The five stages of media death

The five stages of media death

: Clay Shirky responds to the article complaining about Wikipedia by one of its ex-founders with a point-by-point refutation and the observation that Wikipedia’s detractors are going through the Kubler-Ross stages of death:


  • pianoman

    You get the impression that the naysayers aren’t content with the “Use it or not” statement. They want the Wikipedia to *NOT* exist.
    Spot on with the comparisons, Jeff. Old media, as represented by the NYT, would prefer that blogs Go Away. And now the monopolizers of encyclopedias are encountering the same open-source battle.
    No doubt they will be hand-picking an inaccurate article from the Wikipedia soon in order to demonstrate its uselessness. You know, sort of like how the NYT recently used Democratic Underground as an example. Of course, the Times ignored the other million blogs, zeroing in on the one blog richest in moonbattery.

  • Aakash

    I was just using Wikipedia a few hours ago, and yesterday night (soon after I just got back from Floriday). That online encyclopedia is a great resource that is freely available to anyone in the world internet access. There are some shortcomings of Wikipedia (for example, it may be a good idea to create a separate Wikipedia which excludes the ‘adult’-oriented encyclopedia entries), but overall, it is a very useful, educational, and entertaining tool. And the good thing is, more information and articles can regularly be added to it, and those that have already been written can be edited, amended, or modified (though for some, I wish that they would remain the way they are, without changing).
    I think that the Wikipedia articles on foreign policy-related topics have been especially fair and balanced, and have helped to give a more balanced perspective on these subjects and issues than that which has been portrayed in the pro-state, anti-liberty media, and which has been promoted by the government. The advent of the online community and the information superhighway since the mid-1990s has done wonders for the cause of traditional conservatism and pro-liberty causes, and has allowed so many of us to get a great deal of information and insight. I hope that this continues for a long time to come.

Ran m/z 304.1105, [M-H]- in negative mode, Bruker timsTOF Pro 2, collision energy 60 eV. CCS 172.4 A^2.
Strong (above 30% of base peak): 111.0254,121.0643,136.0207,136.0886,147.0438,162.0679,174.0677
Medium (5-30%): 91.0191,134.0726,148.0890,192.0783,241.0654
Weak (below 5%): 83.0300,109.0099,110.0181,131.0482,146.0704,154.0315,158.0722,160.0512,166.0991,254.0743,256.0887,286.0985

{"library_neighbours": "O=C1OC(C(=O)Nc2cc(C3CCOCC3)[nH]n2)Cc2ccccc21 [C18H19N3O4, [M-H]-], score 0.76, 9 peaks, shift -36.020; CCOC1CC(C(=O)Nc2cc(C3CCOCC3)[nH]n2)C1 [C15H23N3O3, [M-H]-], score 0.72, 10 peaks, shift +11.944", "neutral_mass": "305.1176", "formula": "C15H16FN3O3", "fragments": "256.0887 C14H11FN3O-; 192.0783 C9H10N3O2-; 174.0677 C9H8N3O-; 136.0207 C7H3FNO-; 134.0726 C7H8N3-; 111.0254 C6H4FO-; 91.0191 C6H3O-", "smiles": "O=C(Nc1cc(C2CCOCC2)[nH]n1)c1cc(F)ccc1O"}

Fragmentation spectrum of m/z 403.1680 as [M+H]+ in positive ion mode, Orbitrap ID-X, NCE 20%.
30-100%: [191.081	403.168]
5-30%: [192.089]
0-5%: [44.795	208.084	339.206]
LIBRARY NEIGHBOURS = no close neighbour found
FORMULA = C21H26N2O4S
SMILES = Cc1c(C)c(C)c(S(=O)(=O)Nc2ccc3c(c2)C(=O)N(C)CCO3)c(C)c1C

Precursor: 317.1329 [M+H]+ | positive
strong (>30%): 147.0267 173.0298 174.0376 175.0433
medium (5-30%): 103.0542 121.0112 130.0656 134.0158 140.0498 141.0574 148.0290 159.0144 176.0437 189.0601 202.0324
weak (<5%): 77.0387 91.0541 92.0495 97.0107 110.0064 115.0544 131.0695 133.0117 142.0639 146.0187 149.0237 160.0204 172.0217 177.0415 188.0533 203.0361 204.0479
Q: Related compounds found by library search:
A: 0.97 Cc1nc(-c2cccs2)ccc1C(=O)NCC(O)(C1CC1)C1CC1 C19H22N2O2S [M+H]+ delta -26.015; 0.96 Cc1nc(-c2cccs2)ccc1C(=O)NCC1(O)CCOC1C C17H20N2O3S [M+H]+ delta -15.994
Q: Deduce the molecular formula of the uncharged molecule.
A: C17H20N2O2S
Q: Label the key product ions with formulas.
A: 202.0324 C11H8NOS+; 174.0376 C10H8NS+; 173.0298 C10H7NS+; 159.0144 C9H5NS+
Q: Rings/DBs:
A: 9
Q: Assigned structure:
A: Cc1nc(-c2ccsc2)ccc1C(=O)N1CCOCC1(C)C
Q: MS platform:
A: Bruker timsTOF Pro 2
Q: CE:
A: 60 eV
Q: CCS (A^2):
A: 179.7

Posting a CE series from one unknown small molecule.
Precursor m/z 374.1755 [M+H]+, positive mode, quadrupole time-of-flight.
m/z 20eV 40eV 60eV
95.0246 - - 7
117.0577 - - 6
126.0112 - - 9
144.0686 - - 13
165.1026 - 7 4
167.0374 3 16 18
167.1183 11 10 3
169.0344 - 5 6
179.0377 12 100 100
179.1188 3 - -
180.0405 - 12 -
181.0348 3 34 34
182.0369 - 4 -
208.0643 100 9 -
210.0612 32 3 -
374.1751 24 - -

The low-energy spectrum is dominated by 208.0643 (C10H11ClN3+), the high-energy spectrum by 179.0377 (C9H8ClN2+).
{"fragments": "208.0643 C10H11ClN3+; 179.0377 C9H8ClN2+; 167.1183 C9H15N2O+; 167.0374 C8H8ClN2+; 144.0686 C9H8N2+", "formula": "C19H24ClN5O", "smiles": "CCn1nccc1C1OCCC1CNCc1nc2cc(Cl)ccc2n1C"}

• rzklkng

    There is a side argument to this, Jeff, that corresponds to some of your earlier posts to “legitimizing” blogs as news sources. There is an article on kuro5hin @ by one of Wikipedia’s founders lamenting how the anti-elitism (anybody with an opinion can collaborate, and there is no regard for expertise). Wiki’s and blogs have to some sort of trust-factor aside from being in Google’s index. Just because (someone) has a big mouth and an opinion doesn’t make them right.

  • pianoman

    The arguments deployed against Wikipedia are the same arguments used to cast doubt on open-source software. Anyone can write it, there’s nobody we can sue if something goes wrong, what if some malicious person sneaks in a virus, blah blah blah.
    In reality, these fears have been nothing but stale FUD. The Wikipedia, like open-source software, is self-correcting. Sure, there’s griefers out there who want to spoil it for everyone else, but for every one griefer there’s 100 others who are willing to correct obvious mistakes and biases. The end result is a self-correcting, constantly up-to-date multi-lingual core of human knowledge.
    The power to create information is now in the hands of the proles, and the Inner Party doesn’t like it.

  • Hal Duston

    “banging nails in media’s coffin”
    Sounds like that ought to be a tag-line for a blog somewhere.

  • Terry Heaton

    In the Postmodern world in which we now find ourselves, expertise without experience is always suspect, so Wikipedia is an ideal symbol of the new age. Postmoderns (Pomos) distrust institutions and their assumed authority in a top-down, Modernist world. This is a given. Asking, therefore, a Postmodern creation to surrender